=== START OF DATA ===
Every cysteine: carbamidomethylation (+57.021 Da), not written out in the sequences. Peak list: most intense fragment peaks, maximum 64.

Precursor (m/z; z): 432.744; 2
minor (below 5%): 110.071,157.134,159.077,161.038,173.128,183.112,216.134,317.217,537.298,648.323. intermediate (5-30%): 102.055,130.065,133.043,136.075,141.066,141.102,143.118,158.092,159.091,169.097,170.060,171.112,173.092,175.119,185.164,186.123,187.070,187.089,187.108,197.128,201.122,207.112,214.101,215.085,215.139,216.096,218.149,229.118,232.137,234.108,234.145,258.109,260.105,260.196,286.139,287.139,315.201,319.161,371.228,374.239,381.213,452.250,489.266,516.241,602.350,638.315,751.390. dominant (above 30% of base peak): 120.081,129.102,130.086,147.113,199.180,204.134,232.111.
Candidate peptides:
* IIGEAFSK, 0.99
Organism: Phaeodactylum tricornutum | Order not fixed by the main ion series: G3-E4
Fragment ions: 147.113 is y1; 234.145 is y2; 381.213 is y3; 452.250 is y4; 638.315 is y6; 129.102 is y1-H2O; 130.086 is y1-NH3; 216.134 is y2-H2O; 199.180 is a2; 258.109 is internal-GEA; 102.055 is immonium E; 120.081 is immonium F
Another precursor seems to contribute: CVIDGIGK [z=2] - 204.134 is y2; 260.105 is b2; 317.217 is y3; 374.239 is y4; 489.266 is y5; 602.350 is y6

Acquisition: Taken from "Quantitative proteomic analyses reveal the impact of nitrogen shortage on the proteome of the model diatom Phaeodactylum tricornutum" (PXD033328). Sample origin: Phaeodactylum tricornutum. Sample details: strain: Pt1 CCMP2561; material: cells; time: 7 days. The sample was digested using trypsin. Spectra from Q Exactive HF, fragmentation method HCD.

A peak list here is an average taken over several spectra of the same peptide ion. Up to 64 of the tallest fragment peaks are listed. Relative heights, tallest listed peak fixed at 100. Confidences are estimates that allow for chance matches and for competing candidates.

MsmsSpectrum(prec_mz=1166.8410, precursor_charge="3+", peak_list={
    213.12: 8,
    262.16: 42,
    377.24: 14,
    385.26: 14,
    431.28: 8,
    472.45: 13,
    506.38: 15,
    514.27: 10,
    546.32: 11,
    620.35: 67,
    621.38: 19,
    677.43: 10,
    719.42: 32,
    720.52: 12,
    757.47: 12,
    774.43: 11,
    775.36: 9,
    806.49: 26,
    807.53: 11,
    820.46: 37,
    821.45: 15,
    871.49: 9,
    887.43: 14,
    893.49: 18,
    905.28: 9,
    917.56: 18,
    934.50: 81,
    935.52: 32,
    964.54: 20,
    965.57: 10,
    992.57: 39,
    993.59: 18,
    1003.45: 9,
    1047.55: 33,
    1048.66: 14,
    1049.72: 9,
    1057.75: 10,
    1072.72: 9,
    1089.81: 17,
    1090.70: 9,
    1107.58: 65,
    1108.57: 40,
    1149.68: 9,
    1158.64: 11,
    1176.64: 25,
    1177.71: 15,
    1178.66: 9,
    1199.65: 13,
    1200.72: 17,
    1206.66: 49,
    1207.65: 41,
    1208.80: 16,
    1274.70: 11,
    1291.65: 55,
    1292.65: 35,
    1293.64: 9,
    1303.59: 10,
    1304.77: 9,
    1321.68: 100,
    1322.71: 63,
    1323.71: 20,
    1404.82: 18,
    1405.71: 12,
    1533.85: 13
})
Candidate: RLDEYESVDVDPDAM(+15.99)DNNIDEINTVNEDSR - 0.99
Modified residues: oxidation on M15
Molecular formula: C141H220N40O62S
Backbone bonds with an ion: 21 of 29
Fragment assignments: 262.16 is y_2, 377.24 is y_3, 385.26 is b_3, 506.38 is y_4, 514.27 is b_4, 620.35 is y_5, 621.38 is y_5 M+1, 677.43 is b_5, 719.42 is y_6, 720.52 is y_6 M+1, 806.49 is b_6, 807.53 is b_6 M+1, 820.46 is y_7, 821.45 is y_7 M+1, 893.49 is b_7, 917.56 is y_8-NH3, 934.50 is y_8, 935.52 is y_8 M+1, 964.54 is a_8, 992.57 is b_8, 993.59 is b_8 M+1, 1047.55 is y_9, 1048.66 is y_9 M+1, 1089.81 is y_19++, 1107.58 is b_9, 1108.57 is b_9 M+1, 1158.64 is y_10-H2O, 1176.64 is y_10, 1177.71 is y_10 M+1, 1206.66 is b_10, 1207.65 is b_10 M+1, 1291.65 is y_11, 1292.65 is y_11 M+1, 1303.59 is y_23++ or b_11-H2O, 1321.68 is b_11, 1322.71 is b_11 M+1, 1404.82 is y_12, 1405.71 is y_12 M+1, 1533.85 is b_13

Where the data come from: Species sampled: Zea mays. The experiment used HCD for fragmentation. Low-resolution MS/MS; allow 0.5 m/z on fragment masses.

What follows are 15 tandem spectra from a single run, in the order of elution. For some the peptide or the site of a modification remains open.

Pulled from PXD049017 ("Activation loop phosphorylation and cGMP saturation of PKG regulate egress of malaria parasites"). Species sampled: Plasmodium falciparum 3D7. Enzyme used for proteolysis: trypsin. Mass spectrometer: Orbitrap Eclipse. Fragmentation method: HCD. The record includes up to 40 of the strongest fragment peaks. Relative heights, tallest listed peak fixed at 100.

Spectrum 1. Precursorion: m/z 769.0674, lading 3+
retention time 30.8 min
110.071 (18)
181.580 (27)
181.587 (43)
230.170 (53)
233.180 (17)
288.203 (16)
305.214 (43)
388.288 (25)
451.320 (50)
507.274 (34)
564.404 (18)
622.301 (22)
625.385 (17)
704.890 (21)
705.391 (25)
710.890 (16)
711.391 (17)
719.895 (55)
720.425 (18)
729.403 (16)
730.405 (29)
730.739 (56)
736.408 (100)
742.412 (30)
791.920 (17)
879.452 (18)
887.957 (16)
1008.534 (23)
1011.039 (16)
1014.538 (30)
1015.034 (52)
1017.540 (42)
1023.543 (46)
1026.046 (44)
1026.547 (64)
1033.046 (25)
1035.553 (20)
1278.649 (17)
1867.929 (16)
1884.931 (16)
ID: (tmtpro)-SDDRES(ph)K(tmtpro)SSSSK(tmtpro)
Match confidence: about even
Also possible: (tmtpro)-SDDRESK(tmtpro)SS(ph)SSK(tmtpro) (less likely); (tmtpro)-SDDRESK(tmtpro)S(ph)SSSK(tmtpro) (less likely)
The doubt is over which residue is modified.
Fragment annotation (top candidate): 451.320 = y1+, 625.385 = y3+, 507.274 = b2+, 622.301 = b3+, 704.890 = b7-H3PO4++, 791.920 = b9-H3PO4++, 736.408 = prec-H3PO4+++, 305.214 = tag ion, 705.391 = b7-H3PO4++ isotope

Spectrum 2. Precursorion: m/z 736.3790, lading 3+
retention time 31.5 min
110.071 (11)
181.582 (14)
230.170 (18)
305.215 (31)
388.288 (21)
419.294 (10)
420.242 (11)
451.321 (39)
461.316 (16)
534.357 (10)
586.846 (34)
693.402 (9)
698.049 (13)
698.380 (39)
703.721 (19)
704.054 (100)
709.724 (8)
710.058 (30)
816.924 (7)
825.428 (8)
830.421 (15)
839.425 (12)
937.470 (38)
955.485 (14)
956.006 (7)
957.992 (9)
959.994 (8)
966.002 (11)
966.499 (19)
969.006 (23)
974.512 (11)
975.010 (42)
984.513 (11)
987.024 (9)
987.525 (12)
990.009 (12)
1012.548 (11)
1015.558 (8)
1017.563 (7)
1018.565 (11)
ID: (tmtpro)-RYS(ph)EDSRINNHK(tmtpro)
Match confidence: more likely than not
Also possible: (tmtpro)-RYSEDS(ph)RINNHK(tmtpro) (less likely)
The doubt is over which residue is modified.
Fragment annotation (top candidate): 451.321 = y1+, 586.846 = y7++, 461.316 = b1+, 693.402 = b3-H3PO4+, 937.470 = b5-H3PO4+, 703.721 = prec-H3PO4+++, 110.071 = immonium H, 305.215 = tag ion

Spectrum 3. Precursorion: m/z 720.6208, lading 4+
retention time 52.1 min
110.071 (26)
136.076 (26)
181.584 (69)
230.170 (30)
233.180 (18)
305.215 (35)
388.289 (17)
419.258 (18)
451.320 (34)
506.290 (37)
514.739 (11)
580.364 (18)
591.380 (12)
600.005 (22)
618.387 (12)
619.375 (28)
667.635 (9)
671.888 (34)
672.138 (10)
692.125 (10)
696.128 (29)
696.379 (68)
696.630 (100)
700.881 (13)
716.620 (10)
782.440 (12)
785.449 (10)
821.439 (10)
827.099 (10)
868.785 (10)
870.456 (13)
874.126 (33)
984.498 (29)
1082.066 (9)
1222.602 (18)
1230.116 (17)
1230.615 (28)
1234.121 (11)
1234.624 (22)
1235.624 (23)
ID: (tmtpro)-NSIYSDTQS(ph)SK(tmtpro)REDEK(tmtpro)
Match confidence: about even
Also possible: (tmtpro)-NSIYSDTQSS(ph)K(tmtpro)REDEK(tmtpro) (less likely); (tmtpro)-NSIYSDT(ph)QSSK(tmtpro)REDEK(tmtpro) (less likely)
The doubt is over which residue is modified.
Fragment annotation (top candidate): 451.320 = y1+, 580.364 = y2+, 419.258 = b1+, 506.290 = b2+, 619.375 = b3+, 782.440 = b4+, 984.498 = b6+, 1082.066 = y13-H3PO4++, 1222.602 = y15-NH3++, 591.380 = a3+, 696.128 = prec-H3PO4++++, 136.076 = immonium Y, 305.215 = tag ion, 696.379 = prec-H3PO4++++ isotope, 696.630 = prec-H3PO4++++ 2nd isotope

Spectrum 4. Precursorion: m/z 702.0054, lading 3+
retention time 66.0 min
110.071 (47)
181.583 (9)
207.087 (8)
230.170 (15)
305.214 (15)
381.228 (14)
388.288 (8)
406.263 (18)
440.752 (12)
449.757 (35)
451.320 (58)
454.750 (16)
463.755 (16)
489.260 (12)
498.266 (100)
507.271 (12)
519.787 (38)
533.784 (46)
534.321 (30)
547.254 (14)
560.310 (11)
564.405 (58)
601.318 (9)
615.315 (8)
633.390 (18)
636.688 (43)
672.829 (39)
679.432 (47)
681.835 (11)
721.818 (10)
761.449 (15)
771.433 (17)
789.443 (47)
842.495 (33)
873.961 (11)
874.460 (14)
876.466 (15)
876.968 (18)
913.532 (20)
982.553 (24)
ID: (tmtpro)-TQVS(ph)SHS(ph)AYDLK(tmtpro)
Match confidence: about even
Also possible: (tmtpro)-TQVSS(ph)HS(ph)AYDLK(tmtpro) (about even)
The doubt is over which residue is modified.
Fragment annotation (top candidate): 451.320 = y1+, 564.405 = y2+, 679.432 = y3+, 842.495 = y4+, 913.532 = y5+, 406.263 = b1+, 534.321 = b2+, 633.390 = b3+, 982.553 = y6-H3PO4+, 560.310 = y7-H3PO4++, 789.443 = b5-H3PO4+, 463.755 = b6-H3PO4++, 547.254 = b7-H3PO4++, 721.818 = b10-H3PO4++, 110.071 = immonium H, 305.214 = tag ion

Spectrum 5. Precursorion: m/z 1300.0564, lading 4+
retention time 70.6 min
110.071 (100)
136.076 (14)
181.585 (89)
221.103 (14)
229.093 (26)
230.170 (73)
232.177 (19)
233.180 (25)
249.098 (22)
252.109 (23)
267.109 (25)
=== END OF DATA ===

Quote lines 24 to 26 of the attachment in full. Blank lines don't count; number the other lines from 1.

    719.42: 32,
    720.52: 12,
    757.47: 12,